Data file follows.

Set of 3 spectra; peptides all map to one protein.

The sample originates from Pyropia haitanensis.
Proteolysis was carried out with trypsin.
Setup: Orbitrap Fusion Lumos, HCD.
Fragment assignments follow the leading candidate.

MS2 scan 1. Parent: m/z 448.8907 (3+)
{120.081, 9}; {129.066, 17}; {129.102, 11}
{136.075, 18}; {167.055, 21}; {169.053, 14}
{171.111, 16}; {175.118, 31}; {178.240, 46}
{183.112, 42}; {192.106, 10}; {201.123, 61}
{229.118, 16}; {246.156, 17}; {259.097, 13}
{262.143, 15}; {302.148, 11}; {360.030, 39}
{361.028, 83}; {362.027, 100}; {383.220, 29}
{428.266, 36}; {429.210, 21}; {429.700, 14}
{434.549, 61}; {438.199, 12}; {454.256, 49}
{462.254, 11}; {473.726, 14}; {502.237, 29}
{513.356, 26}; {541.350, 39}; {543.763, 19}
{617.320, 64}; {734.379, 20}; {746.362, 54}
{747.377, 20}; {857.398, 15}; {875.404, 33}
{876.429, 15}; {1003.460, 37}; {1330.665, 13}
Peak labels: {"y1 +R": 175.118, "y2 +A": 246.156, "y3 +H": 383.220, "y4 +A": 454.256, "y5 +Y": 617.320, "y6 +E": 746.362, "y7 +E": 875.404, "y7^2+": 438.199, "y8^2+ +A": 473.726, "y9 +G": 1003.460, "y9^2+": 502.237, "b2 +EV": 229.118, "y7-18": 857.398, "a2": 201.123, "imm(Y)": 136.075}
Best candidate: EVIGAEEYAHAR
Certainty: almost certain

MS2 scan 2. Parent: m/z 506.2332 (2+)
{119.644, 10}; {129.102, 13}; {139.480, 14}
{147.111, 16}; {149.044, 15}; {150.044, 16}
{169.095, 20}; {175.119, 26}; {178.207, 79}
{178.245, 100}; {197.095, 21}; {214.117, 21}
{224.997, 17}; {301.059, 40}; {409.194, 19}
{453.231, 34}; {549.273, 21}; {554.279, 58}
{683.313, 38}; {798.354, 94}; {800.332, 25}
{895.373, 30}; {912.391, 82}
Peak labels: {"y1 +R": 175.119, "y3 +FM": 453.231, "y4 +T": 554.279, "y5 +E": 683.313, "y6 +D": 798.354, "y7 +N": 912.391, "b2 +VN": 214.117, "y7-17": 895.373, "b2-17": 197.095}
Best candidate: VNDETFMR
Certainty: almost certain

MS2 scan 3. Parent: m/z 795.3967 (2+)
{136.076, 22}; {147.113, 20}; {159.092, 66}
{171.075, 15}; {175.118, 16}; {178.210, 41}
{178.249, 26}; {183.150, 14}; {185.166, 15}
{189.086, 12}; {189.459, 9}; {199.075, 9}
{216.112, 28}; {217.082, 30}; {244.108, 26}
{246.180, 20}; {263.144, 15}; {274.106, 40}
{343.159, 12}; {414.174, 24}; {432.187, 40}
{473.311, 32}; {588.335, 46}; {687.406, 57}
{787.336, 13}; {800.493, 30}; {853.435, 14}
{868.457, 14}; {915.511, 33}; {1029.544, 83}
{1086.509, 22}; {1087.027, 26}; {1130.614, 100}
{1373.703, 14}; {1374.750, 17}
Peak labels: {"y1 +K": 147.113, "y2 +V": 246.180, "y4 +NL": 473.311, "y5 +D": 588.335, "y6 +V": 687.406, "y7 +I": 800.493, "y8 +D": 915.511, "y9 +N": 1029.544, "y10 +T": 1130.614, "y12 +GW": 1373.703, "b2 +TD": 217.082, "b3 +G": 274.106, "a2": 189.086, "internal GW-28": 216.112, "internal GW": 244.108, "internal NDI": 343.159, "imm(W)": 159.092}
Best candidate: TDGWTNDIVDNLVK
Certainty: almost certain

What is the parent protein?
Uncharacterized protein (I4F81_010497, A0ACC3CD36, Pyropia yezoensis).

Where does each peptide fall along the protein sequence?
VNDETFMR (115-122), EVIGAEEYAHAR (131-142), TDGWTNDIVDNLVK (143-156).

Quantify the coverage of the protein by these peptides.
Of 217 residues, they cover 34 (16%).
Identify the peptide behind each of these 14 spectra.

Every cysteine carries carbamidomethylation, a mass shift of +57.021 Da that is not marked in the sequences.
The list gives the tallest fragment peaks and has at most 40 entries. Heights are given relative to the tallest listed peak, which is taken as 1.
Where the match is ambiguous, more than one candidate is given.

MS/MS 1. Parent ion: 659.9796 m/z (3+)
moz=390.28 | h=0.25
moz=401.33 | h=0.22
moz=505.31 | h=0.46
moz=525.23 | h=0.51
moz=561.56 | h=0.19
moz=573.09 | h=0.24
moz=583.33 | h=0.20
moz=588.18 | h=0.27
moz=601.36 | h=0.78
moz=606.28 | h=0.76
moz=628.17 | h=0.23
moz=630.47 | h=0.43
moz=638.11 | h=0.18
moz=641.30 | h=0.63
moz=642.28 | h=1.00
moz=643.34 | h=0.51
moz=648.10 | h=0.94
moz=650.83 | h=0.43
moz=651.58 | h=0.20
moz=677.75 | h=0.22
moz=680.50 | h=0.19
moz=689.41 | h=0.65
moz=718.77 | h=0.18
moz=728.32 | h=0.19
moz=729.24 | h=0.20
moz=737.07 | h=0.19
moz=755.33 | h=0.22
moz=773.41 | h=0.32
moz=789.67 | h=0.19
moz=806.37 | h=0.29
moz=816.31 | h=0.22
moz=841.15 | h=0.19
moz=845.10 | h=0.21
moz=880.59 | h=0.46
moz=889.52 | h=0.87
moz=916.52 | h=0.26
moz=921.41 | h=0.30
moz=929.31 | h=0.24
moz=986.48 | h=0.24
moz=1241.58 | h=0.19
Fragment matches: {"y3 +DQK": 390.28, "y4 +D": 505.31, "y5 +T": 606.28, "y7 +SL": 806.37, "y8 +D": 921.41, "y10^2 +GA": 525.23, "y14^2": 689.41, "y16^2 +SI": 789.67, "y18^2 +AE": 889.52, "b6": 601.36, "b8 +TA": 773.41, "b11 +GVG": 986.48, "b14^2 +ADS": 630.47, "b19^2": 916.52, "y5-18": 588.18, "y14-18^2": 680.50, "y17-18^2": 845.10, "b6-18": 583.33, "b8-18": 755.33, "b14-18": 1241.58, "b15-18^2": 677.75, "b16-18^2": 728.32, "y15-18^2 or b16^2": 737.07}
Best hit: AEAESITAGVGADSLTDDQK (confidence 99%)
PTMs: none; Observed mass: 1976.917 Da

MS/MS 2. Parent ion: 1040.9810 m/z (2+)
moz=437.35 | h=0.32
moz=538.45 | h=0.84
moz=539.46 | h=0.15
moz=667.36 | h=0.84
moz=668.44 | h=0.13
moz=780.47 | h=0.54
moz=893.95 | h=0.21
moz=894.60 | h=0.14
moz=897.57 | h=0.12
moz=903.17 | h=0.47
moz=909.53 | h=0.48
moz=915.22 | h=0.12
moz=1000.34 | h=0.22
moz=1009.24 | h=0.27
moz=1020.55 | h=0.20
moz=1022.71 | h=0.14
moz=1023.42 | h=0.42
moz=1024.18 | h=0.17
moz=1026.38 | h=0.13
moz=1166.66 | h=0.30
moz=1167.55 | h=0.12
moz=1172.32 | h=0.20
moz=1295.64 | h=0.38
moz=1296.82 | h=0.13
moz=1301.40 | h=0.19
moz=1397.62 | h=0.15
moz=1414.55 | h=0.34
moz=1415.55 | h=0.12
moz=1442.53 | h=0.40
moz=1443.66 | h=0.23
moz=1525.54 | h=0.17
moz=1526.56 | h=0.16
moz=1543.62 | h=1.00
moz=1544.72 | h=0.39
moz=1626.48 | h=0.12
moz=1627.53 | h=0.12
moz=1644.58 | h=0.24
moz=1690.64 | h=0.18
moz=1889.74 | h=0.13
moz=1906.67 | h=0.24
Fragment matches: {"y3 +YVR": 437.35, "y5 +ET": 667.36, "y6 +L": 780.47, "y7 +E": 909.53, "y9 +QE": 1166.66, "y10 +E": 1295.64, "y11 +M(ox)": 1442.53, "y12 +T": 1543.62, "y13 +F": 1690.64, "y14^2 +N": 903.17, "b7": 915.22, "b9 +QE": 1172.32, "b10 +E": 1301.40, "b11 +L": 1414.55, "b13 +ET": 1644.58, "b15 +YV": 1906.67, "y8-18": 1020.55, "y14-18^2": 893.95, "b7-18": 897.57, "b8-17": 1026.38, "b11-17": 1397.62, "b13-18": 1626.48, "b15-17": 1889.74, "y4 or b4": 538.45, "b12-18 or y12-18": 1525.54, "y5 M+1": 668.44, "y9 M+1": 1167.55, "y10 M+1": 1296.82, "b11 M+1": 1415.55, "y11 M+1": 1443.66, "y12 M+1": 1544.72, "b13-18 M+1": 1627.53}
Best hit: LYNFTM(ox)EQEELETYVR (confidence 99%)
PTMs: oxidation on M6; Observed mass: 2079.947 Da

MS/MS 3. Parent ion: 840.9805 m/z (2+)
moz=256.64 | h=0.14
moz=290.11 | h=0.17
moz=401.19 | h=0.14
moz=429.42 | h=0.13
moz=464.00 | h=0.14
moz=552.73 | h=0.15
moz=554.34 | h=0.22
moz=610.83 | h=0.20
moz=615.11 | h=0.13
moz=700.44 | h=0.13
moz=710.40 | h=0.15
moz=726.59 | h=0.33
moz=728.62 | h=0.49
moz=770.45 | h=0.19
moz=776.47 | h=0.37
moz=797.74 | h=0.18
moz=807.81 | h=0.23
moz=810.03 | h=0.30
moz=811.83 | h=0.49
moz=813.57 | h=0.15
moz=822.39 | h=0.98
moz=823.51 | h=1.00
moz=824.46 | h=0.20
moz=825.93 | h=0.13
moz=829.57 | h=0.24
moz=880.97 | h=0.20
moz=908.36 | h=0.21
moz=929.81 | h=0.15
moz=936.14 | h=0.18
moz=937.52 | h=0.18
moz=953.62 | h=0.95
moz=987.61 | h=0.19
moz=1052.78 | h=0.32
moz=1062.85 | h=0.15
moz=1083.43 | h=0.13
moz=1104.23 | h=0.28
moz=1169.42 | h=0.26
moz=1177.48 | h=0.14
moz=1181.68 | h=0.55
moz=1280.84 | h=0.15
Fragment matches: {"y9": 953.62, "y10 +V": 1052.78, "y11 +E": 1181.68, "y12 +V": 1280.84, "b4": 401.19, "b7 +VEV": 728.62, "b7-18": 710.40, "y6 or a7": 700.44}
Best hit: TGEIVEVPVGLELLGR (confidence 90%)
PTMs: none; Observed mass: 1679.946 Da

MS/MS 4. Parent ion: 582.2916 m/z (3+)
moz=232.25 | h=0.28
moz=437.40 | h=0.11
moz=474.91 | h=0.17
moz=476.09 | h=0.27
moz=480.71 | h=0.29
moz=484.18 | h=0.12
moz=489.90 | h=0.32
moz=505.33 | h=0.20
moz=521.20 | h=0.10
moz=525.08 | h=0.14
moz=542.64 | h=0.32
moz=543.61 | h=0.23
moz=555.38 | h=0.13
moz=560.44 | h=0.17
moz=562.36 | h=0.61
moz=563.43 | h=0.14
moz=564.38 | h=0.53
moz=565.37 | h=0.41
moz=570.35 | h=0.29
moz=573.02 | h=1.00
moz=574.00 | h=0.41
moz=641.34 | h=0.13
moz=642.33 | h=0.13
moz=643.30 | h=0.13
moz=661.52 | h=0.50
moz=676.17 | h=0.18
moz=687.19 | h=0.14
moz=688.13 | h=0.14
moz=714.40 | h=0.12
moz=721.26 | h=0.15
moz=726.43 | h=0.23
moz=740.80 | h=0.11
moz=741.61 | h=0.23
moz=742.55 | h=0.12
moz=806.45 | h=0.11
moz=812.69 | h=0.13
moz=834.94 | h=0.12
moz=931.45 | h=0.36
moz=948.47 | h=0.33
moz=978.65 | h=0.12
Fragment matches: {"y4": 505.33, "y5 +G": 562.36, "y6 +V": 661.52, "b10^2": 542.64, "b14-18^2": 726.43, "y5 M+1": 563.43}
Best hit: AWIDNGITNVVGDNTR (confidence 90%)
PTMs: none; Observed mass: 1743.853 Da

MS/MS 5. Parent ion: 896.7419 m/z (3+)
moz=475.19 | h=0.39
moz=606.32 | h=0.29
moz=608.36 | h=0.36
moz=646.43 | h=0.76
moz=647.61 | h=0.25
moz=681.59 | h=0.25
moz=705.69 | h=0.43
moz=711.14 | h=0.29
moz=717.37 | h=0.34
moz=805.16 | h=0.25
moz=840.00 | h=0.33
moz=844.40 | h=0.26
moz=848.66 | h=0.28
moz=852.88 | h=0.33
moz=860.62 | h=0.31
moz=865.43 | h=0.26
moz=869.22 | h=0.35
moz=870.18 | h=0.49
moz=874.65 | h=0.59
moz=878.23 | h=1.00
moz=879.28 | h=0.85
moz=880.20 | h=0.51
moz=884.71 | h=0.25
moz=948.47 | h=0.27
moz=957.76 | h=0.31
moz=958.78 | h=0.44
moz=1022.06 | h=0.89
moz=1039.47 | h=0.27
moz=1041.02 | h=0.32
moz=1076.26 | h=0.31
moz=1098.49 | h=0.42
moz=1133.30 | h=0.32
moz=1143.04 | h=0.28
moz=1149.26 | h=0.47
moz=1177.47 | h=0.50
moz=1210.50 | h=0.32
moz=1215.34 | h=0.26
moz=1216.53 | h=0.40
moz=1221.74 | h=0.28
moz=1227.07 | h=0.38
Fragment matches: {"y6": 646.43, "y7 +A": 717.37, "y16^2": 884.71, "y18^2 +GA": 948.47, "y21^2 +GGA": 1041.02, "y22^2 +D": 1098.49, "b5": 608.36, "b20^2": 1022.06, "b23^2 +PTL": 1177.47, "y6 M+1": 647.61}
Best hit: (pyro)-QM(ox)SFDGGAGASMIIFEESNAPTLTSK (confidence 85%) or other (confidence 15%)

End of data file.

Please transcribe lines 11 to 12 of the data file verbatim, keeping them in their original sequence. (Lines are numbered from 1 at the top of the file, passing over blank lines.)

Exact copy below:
{229.118, 16}; {246.156, 17}; {259.097, 13}
{262.143, 15}; {302.148, 11}; {360.030, 39}